Hitler took care of a few generations,” my mother, a Holocaust survivor used to say ruefully whenever I had a problem. What the statement lacked in subtlety it possessed in truth, because from the moment I was born, the number 6,000,000 was branded on my brain. The war’s impact on her psyche reverberated in her children.
And while I grew up with an awareness of what my parents had been through, the details of what happened to them remained undiscussed.
Personal history matters. But I knew less than I should considering how powerfully and personally the Holocaust impacted my life.
“What’s to know? Better not to know,” was the response I got whenever I asked my parents about the war.
“We lived through it — that’s enough,” my mother would say wanting to quickly shut the box lest any demons escape. My sister and I were aware of that box. We danced around it, on top of it, in spite of it. It was always present — a reminder that if we really wanted to know, it was up to us to look inside.
The few personal war stories that my parents shared were episodic — snapshots without real context — included the words “ghetto,” “lager,” “selection”— things that made no sense in our American childhood of comic books and Barbies.
Like most who walked away from the death camps, their stories of survival were miraculous. Eluding death by a hair’s breadth. Standing in one place instead of another. A distraction that somehow saved them. Destiny.
My father genuinely believed that survival was random. No prayer, no money — nothing was insurance. He’d describe it as if G-d, with a pointed finger, chose those who’d live and those who wouldn’t. In a world that made absolutely no sense, it was the explanation of randomness he clung to.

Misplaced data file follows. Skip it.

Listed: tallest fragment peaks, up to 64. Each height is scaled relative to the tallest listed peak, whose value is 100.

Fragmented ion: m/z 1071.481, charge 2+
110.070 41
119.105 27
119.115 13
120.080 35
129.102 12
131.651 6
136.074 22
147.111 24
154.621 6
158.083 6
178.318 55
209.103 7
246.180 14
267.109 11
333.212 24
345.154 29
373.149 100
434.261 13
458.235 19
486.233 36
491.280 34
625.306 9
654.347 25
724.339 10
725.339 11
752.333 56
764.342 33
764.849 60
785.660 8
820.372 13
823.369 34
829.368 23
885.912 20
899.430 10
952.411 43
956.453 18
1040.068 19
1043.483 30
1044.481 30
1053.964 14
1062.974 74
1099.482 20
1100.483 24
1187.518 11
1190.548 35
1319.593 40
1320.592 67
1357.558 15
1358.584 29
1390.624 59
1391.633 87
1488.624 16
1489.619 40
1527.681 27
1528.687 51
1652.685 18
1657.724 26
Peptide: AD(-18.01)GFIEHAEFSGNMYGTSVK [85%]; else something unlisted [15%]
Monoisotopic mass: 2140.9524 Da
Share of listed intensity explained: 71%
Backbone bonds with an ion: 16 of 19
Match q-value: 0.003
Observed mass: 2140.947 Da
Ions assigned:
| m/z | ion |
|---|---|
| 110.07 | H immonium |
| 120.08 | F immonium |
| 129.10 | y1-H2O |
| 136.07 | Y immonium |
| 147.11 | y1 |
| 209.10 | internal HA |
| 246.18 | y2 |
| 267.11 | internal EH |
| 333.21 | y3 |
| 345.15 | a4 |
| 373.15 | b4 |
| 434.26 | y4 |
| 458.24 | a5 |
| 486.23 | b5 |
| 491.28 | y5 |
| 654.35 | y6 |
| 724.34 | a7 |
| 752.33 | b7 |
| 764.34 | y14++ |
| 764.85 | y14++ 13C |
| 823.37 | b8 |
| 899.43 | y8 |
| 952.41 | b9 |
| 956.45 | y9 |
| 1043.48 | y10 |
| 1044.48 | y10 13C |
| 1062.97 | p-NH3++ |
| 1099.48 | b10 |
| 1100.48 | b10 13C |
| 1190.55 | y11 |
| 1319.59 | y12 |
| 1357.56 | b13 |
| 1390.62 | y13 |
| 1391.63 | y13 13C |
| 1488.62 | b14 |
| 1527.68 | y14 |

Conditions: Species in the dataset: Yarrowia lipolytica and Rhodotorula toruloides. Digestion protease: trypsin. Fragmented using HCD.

Visiting Poland was never something I wanted to do. On the contrary, I was never able to shake the story of my mother’s return to her childhood home in Lodz after the war ended. She and her two sisters, the only survivors in their 16 person family, had gone back to retrieve the money and valuables their brother had hidden in the recesses of a wall, in case anyone survived. Upon seeing them, their former neighbors said, “Hitler didn’t finish the job. You’re supposed to be dead like all the rest.” Quite a welcome.
Five years ago a cousin called to tell me he was going to participate in the 2014 March of the Living. The group would memorialize the six million in a march from Auschwitz to Auschwitz-Birkenau Poland on Yom Hashoah followed by a trip to Israel to commemorate Yom Hazikaron and finally to celebrate Yom Ha’atzmaut. Was I interested in joining him?
“Travel to Poland? What for?”I asked. Bitterness and loss were all that came to mind when I thought of the country my parents spent a lifetime trying to forget.
Did I really want to walk inside cattle cars that transported Jews the Germans counted as “pieces?” Should I roam the Polish countryside, with its grassy hills meant to hide the mass graves beneath?
And then I remembered how clear my mother was about the greatest fear she had during the war.
“It wasn’t dying,” she said.
“It was that all traces of Jewish life and lives would be erased.”
So the question was, do I go?
“Don’t go,” my son said, worried about how I would handle such a trip.
“Do it mom. It’s now or never,” my daughter urged.
She was right.
As soon as I sent in my deposit, I knew I was doing the right thing.
Still, my mother’s voice played in my head. “Why? Why go?”
For one reason: to remember the people who were not only stripped of their humanity but of their rightful eternity, with no one to remember, light a candle or say Kaddish. I wanted to honor those in unmarked graves, to acknowledge their existence, pray for their souls, remember what happened and sadly, as history teaches us, could happen again.